Dr Seelaender said, "We first assumed that as a person gets fat, their adipose tissue becomes hypoxic, meaning the person has less oxygen available. Hypoxia is itself a cause of inflammation, so one of the things we want to investigate is whether COVID-19 causes hypoxia in adipocytes."
Studies on how human cells adapt to hypoxia won Dr Ratcliffe the Nobel with Dr William G. Kaelin (Harvard University) and Dr Gregg Semenza (Johns Hopkins School of Medicine).
At present his work focuses on analyzing autopsy samples to find out how SARS-CoV-2 affects the carotid body, a cluster of chemoreceptors and supporting cells in the carotid artery that function as an oxygen sensor. When it senses that blood oxygen levels are too low, the carotid body activates responses that raise heart and respiratory rates.
Dr Ratcliffe believes the virus infects the carotid body and impairs its functioning, which explains why many COVID-19 patients are slow to recognize they are hypoxic, not least because they do not feel short of breath ("silent hypoxia").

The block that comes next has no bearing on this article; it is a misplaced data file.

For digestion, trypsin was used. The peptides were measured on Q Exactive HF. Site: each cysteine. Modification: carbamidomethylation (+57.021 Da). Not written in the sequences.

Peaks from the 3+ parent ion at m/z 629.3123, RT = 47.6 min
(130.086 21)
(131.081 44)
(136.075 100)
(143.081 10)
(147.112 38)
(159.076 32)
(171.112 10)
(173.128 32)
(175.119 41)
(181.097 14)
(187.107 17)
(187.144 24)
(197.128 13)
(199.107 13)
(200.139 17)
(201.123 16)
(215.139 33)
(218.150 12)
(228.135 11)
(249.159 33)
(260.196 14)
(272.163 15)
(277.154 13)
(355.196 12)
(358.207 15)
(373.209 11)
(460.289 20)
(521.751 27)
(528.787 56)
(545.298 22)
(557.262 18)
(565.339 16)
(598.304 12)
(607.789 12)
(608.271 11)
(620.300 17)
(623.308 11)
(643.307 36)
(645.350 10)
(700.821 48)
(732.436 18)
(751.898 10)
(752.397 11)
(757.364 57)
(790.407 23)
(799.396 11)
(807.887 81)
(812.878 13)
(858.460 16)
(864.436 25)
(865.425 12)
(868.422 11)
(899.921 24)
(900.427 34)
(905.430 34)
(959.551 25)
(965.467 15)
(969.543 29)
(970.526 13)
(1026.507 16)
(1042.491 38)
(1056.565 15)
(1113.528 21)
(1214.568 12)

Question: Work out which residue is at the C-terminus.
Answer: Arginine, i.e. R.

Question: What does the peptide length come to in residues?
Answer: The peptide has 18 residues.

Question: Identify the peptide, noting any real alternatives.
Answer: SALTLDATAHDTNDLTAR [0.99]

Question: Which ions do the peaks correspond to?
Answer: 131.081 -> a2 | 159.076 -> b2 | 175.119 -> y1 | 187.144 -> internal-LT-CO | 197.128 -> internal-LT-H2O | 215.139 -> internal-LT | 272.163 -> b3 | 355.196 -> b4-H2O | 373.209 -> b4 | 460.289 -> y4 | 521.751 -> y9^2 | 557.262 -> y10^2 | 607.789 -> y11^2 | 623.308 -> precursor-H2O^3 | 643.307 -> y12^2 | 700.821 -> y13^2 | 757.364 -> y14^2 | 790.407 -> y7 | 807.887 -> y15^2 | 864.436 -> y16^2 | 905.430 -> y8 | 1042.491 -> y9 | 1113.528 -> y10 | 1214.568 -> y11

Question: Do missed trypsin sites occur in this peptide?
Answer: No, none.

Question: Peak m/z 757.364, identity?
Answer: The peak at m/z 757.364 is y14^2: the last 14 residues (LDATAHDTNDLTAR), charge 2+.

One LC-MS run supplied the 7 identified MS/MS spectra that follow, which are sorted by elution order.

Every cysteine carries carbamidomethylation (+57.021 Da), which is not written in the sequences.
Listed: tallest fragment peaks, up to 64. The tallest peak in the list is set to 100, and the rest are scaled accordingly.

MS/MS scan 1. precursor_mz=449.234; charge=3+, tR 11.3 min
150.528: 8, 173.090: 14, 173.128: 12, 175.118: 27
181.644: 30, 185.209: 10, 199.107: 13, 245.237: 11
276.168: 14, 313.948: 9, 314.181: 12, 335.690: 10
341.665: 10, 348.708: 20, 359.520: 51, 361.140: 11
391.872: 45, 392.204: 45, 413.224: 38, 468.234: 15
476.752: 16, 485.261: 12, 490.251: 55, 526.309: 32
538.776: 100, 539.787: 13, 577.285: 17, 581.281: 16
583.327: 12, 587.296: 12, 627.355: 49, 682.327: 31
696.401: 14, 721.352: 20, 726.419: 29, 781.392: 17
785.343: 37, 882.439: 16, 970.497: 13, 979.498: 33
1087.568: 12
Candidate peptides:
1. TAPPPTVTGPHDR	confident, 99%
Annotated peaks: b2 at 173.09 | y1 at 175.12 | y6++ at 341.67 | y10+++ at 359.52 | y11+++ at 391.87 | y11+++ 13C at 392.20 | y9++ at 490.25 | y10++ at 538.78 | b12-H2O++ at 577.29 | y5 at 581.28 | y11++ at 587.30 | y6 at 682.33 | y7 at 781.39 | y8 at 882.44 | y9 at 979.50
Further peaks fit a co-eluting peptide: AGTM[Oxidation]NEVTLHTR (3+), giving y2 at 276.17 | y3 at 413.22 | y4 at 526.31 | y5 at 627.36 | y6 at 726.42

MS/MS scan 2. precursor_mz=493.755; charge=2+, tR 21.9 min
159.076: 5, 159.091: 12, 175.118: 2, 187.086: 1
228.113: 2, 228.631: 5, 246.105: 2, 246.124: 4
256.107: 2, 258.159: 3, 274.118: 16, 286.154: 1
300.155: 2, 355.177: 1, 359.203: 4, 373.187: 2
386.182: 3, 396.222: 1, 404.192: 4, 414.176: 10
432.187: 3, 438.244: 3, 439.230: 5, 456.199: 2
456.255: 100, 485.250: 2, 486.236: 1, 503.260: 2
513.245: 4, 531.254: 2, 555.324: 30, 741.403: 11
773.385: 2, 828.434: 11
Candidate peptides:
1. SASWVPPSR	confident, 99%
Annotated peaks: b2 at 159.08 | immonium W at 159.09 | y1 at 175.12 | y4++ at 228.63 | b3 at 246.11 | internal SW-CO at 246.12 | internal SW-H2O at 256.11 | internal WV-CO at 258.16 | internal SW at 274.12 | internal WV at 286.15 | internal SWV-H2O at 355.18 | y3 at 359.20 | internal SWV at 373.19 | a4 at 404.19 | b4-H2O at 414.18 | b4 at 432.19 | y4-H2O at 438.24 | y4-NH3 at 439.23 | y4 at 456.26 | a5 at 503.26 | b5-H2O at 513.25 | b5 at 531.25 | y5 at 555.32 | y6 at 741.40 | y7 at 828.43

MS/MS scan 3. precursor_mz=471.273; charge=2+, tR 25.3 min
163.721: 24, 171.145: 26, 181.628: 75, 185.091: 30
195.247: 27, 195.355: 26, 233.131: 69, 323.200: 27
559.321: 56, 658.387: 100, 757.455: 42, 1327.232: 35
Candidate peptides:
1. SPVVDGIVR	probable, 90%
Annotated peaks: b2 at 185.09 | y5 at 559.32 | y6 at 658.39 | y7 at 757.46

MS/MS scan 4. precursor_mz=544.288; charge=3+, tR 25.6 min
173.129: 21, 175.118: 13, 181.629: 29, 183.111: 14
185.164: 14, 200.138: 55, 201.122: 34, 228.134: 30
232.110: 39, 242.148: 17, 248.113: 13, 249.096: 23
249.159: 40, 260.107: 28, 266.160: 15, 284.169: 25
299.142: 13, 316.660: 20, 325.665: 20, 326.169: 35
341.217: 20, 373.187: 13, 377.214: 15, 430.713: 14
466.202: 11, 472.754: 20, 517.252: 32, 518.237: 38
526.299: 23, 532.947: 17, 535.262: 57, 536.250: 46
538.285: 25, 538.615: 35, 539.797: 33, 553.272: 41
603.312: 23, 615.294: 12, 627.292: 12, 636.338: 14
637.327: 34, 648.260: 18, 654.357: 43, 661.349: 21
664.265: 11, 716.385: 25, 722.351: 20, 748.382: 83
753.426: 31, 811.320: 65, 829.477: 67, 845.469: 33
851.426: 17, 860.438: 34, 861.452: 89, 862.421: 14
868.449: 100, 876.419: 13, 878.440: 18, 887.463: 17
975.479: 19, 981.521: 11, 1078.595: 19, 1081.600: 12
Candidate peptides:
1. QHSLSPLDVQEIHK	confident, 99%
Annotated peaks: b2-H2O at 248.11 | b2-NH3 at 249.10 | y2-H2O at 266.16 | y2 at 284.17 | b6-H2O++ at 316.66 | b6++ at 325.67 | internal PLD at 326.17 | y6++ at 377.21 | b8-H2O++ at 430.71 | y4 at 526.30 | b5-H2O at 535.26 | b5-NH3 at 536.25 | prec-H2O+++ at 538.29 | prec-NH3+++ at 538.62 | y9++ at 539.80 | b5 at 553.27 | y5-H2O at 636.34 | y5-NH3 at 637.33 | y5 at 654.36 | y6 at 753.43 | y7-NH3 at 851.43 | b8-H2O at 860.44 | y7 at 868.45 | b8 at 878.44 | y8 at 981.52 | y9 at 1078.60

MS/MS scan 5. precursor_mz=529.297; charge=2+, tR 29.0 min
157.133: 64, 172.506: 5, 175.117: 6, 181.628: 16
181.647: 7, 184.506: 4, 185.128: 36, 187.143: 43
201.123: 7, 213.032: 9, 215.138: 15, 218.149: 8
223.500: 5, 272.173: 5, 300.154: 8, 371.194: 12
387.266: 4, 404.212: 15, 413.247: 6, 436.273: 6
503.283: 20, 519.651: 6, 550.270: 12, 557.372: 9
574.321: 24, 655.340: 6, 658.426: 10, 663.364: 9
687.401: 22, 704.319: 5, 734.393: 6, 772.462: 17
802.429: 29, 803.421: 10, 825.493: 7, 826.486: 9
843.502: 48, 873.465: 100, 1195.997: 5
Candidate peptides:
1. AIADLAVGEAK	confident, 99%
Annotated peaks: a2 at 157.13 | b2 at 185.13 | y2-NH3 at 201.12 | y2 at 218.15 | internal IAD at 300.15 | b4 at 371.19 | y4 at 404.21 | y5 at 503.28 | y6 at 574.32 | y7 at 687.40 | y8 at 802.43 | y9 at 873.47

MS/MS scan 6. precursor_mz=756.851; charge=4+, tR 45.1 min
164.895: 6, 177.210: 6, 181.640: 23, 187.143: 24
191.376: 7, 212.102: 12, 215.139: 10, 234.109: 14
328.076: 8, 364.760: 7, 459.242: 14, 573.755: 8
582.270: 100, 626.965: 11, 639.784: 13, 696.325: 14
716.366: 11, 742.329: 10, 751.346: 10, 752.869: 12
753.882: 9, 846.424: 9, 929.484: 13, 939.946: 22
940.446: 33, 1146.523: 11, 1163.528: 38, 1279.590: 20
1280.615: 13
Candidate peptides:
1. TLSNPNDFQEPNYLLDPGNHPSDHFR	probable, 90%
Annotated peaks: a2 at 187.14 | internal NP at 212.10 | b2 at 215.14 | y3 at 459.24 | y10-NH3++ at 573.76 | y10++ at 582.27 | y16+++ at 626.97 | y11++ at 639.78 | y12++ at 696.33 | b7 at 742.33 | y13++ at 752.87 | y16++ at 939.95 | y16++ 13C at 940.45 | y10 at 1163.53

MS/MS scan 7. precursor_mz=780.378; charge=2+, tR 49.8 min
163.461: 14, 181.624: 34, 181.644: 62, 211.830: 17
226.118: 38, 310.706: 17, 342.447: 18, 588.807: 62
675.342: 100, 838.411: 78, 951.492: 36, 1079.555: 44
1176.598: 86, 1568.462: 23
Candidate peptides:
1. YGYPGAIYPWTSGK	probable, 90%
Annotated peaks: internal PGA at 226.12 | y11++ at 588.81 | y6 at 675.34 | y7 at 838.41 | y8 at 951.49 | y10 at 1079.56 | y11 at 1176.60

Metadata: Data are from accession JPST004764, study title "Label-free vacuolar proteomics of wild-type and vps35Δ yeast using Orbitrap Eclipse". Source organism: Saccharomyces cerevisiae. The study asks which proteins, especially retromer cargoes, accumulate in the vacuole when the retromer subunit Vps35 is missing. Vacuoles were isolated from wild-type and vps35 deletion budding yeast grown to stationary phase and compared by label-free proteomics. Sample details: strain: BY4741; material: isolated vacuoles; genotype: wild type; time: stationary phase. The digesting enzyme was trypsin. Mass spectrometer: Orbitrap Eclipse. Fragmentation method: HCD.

The study group, meanwhile, is concentrating on an effort to understand the effect of infection on adipose tissue.
Dr Seelaender said, "We're analyzing everything secreted by fat cells: proteins, saturated fatty acids, prostaglandins [lipids with diverse hormone-like effects], microRNAs [small non-coding RNA molecules that regulate gene expression] and exosomes."
It was found that inflammatory factors released by adipose tissue in COVID-19 patients may be the cause of damage to the heart, lungs, and nervous system described in such patients,
Dr Seelaender added, "Our hypothesis is that obese COVID-19 patients undergo a similar process to that observed in the adipose tissue of patients with cachexia [significant rapid weight loss and muscle wasting associated with AIDS, heart failure and cancer, among other diseases].”
She further added, "Adipocytes in cachexic individuals release more exosomes, and their contents are altered so that they have a pro-inflammatory profile. We know there's inflammation in both cachexia and obesity. The difference lies in the type of inflammatory mediator released and the signaling pathways activated."
Dr Seelaender and her group have been researching the links between cachexia and inflammation since 2013 with FAPESP's support.